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Living In canberra

It’s a common misconception that Sydney, being the largest city in Australia, is the capital of our country, but the truth is that our capital is Canberra. Located in the Australian Capital Territory (ACT), Canberra is one of our smallest cities with a population of just over 373,000 people. Nevertheless, it receives many workers and visitors to its doorstep as it is the home of parliament. Canberra has a dry climate and is prone to frosty conditions during the thick of winter. Expect temperatures as low as zero in winter (July) or as high as 28ºC during summer (January to February).

Where to live

Australia’s capital city is divided in the centre by Lake Burley Griffin. To its north is the shopping and commercial area as well as the Australian War Memorial and National Library. Further north of these are the suburbs, where many government workers tend to reside.

Suburbs like Ainslie and O’Connor are popular areas for families living in houses, while Braddon and Civic are more popular for smaller numbers of occupants, with the majority of its residents living in flats, units or apartments.

To the south of Lake Burley Griffin is the Parliamentary triangle and embassy area. While it does have residential areas, it’s population is around half of what is in Canberra’s north, and features more expensive, waterside properties such as those on the Kingston Foreshore.


Canberra is a highly planned city, so it isn’t hard to maneuver your way around. Traffic jams and toll roads don’t really exist here with most car journeys taking little more than 20 minutes. As it’s a flat city, many of its residents choose to walk or cycle into work – depending on how convenient it is for them to commute from home to work/the shops.

In terms of public transport, because Canberra is so small it doesn’t rely on a suburban train or tram system. It does however provide a thorough bus network, and has a main train station and interstate buses to connect it to other cities and townships.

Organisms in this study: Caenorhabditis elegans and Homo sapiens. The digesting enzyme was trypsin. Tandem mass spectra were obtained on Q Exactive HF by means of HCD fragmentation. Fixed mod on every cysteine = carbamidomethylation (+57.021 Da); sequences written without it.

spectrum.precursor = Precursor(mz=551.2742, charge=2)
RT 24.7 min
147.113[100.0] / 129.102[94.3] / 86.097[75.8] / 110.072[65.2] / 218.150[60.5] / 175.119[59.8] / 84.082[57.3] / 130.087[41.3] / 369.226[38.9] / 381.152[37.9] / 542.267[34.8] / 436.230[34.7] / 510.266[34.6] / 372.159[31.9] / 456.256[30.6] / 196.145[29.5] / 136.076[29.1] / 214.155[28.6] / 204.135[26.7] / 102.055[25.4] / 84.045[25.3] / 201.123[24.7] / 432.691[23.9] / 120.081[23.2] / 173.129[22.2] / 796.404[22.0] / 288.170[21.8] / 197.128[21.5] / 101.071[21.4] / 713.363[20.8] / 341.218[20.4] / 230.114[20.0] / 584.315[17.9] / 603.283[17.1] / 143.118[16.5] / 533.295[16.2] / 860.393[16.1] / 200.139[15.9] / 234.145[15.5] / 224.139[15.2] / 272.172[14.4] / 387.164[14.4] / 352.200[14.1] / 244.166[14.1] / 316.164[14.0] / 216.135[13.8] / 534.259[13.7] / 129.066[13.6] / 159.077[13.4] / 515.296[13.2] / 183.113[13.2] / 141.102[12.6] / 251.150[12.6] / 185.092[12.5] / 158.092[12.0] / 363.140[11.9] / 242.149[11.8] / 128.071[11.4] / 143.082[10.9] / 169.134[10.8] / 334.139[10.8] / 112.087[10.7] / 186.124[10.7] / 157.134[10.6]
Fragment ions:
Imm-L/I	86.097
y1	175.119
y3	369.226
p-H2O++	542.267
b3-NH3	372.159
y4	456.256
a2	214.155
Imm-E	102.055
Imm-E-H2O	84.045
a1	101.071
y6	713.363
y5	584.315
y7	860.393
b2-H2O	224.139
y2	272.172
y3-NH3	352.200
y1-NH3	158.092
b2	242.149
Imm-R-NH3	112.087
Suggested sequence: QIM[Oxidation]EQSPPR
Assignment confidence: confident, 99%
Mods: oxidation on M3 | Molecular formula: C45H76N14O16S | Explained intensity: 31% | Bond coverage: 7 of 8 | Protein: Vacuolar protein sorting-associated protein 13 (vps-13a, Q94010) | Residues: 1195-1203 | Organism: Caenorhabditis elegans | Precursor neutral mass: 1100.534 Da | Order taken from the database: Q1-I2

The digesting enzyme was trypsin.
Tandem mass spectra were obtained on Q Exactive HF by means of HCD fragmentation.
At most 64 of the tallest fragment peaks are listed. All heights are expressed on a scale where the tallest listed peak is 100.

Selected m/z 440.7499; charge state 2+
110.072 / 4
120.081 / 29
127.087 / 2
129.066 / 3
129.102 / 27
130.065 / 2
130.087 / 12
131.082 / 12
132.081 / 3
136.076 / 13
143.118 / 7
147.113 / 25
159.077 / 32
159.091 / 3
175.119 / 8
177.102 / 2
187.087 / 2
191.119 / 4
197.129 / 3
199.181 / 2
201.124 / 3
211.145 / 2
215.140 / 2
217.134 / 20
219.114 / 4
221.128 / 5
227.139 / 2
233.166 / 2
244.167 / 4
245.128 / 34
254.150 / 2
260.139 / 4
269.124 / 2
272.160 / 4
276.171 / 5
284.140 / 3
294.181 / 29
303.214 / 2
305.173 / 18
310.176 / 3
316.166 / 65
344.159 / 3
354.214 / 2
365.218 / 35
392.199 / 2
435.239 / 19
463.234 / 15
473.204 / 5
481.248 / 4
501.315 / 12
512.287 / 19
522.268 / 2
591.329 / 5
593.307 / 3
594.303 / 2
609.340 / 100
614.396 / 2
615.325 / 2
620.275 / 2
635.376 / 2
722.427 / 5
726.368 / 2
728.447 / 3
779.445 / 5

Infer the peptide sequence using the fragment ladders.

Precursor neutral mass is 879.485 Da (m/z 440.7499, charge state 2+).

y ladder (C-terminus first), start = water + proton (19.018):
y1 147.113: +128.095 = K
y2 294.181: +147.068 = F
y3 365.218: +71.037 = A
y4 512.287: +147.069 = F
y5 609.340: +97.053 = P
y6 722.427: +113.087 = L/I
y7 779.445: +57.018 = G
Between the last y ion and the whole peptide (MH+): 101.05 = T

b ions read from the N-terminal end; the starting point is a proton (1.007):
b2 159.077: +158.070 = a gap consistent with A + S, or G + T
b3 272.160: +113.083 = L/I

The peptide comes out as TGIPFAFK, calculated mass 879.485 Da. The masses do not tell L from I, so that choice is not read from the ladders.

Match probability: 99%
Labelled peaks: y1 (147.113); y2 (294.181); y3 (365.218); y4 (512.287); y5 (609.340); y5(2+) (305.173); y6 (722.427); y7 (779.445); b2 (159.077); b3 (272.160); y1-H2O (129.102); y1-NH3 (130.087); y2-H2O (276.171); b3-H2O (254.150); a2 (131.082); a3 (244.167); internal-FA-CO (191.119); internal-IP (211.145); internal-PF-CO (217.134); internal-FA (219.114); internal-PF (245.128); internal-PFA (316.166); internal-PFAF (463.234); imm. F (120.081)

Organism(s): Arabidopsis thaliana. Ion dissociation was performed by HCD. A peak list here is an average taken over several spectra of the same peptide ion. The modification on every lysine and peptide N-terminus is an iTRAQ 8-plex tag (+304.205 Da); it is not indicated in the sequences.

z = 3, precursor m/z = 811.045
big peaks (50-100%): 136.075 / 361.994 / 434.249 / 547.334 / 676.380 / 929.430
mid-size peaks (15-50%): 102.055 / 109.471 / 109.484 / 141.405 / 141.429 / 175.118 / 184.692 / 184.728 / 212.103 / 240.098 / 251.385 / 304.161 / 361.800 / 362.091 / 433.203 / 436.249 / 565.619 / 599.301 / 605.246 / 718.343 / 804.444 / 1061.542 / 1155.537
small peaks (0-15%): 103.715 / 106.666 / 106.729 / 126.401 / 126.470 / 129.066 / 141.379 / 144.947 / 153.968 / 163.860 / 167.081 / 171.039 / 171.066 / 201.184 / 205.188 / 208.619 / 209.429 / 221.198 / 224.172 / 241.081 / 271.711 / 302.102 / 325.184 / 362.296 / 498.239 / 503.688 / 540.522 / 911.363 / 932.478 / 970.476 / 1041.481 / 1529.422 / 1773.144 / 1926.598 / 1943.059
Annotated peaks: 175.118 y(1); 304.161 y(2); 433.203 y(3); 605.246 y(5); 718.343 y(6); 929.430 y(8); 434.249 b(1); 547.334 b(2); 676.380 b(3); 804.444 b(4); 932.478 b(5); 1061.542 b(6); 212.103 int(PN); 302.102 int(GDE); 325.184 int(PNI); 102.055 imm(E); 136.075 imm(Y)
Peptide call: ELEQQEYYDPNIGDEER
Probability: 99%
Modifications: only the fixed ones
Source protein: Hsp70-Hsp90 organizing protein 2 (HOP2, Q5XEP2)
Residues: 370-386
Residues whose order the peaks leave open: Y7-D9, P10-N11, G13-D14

Working life

As Canberra houses parliament, many of its residents are public servants working for either the Australian or ACT Governments. Despite this, it’s interesting to hear that over half of the city’s workforce is employed in the private sector, making it a destination for business people.

In recent years, Canberra has begun to show more interest in cultural activities, and may soon develop more employment in the cultural sectors. Canberra might not be the business mecca of Australia, but it does offer a low unemployment rate, and the highest average full-time income in Australia, making it an enviable place to work in.

Universities and educational institutions

Both international and local students have a wealth of choice when it comes to higher education in Canberra with the University of Canberra (UC) and Australian National University (ANU) offering undergraduate and graduate awards in arts, business, engineering, legal studies and more.

ANU is also regarded as one of the top 20 universities in the world. More trade-based schools such as The Australian International Hotel School (AIHS), which teaches hospitality and business, and the Australian Defence Force Academy (ADFA), which teaches military and civilian undergraduates and postgraduates, are also options for study in Canberra.

Cost of living

According to the REIA’s June 2014 report, the ACT is the most affordable state or territory in Australia to purchase a home. That is, when you consider the proportion of income required to meet loan repayments. In its December quarter 2013 report, it estimated that the median cost to purchase a three median room was $520,000, while to rent a three-bedroom home the median cost was $445 per week.